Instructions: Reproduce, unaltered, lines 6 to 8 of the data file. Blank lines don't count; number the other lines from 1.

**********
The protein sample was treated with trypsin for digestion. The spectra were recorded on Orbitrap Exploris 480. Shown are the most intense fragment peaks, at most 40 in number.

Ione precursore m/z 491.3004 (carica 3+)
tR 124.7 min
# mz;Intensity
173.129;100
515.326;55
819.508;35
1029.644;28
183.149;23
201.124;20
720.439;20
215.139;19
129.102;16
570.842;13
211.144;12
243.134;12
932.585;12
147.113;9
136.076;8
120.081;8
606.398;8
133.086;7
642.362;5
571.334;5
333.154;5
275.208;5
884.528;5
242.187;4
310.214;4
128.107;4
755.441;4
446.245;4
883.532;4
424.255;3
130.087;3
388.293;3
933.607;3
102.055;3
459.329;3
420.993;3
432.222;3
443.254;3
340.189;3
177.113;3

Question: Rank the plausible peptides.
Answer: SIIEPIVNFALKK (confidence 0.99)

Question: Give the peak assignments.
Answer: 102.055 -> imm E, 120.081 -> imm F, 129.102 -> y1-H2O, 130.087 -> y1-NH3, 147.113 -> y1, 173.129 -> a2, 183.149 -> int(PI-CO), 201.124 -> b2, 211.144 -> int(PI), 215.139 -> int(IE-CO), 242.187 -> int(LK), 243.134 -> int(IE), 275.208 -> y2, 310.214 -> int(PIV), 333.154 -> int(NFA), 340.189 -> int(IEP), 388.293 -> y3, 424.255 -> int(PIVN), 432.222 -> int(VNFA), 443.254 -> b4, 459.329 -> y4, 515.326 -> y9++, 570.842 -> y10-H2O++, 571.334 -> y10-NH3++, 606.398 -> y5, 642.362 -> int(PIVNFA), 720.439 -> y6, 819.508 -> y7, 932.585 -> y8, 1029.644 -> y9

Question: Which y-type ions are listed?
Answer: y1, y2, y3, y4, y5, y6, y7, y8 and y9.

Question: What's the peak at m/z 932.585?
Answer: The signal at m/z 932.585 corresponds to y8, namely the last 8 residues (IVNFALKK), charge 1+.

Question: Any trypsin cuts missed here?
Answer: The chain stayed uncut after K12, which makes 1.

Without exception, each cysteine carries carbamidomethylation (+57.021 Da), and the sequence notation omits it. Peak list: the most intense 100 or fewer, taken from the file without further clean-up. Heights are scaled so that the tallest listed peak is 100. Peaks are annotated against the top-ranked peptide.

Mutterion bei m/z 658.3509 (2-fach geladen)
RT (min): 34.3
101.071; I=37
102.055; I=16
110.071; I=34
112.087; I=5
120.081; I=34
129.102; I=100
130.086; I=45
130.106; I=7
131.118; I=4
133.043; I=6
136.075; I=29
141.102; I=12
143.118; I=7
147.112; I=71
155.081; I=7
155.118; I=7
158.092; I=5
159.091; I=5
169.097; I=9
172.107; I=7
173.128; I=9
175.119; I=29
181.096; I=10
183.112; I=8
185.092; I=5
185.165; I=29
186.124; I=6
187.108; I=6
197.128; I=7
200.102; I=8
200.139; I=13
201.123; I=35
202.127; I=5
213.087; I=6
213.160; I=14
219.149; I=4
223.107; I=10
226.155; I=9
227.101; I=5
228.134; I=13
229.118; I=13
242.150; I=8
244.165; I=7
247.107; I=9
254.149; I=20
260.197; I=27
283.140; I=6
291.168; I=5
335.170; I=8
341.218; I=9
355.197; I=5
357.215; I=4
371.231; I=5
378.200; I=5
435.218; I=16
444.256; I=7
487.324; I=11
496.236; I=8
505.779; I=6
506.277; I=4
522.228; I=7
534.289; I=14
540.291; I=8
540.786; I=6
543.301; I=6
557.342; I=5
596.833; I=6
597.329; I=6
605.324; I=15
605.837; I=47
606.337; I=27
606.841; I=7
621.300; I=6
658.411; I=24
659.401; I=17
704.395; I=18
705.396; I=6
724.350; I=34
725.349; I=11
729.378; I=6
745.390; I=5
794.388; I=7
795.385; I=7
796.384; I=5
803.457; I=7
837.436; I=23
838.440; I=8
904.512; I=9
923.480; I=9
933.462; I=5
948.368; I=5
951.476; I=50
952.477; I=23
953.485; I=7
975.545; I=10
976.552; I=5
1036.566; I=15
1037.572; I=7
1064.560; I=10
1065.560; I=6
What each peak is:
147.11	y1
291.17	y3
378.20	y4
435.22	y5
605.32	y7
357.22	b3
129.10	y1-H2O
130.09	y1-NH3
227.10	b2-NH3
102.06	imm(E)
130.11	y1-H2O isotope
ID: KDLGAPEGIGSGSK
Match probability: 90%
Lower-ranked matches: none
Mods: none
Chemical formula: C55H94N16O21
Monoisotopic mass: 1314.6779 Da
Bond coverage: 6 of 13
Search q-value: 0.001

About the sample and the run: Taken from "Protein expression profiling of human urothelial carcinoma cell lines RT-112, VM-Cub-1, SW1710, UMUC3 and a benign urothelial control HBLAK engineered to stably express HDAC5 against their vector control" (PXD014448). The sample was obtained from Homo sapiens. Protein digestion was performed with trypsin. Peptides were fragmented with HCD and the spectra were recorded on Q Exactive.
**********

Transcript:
515.326;55
819.508;35
1029.644;28